While I'd venture to bet that the majority of the attendees could not perform the physical acts of the Circa ensemble, I'm quite certain that everyone could relate to the truths displayed on stage. There was, at times, a pervasive sadness further enhanced by high-pitched wails of a mournful violin or melancholic piano music, but then it would switch into a humorous, sexy and playful enactment of a couple's connection to the pleading of a bluesy vocalist. Humans portrays the whole gamut of the human experience from joys to sorrows and most especially how we interact with and affect each other.
The performers hardly relied on any props and Humans utilizes mostly ground acrobatic skills for their expressions. There were only a few notable instances where aerial apparatuses were used (straps and three horizontal pole swings a bit evocative of what may be found in a birdcage) and the ensemble was dependent nearly entirely on bodies -- their own and those of their fellow company members. The solo pieces were interesting -- especially the one where the extremely flexible and absolutely charming Kimberly O'Brien kept collapsing into contorted positions and expressed mental anguish and internal frustration outwardly through the body -- but the most astounding moments were in groups or pairings. One such pair that was devastatingly beautiful in both its tenderness and sadness was when the female performer was used like a rag doll or puppet guided by her male partner. The piece was rich with a wealth of metaphors which could be interpreted in numerous ways depending on the viewer, but the mixture of relying on another for total support and having to support another entirely was deeply moving.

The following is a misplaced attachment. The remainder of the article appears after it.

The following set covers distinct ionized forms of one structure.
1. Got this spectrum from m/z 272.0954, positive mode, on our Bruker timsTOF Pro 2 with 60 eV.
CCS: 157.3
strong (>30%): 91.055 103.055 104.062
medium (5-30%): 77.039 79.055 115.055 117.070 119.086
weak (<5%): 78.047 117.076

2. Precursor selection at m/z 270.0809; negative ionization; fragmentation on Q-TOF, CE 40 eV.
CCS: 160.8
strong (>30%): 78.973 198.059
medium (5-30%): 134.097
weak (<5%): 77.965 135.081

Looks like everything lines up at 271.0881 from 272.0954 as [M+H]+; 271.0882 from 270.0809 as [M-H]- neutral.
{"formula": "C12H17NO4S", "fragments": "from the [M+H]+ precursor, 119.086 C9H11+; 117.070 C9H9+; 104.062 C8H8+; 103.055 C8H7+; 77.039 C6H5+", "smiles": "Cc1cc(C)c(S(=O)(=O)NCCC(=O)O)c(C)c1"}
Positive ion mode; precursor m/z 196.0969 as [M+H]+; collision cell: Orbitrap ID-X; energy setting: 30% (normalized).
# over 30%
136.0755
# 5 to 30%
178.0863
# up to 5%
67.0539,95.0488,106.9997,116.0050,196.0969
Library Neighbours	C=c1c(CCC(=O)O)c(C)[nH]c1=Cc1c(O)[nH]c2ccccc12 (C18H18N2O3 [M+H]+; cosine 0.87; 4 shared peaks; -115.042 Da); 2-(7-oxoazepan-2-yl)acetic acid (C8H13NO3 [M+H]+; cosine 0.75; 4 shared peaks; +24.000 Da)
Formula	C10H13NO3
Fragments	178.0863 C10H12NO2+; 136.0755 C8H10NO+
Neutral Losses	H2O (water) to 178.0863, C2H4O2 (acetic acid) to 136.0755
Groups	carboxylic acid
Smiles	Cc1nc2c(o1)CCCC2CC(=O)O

"Support" is certainly an appropriate word, "trust" is another, as the company piled themselves upon each other like the foundational beams of a skyscraper or a Jenga stack. At one astonishing moment, a cluster of five performers was held up by only three as their foundation. No nets, nothing between you and the floor far below but your teammate and a massive amount of trust and skill.
The Circa ensemble tumbled and somersaulted with the grace of a diver or dolphin; leaped with the force of a cat; contorted their bodies like the rubber-band spin of a snake; balanced like sure-footed mountain goats in stacks upon each other hovering in impossible positions sometimes with one's full body weight sustained only by one hand; and flung across the stage at one another like monkeys swinging from branch to branch. We may be, as Lifschitz commented, "a fairly weak, unimpressive species," but this particularly exceptional collective of humans shows just how far we -- and the genre of Contemporary Circus as a true art form of the highest expression -- have evolved.
The Circa Ensemble in Humans. Photo by Max Gordon.
The Circa Ensemble in Humans. Photo by Max Gordon.
Cecilia Martin in Circa's Humans. Photo by Max Gordon.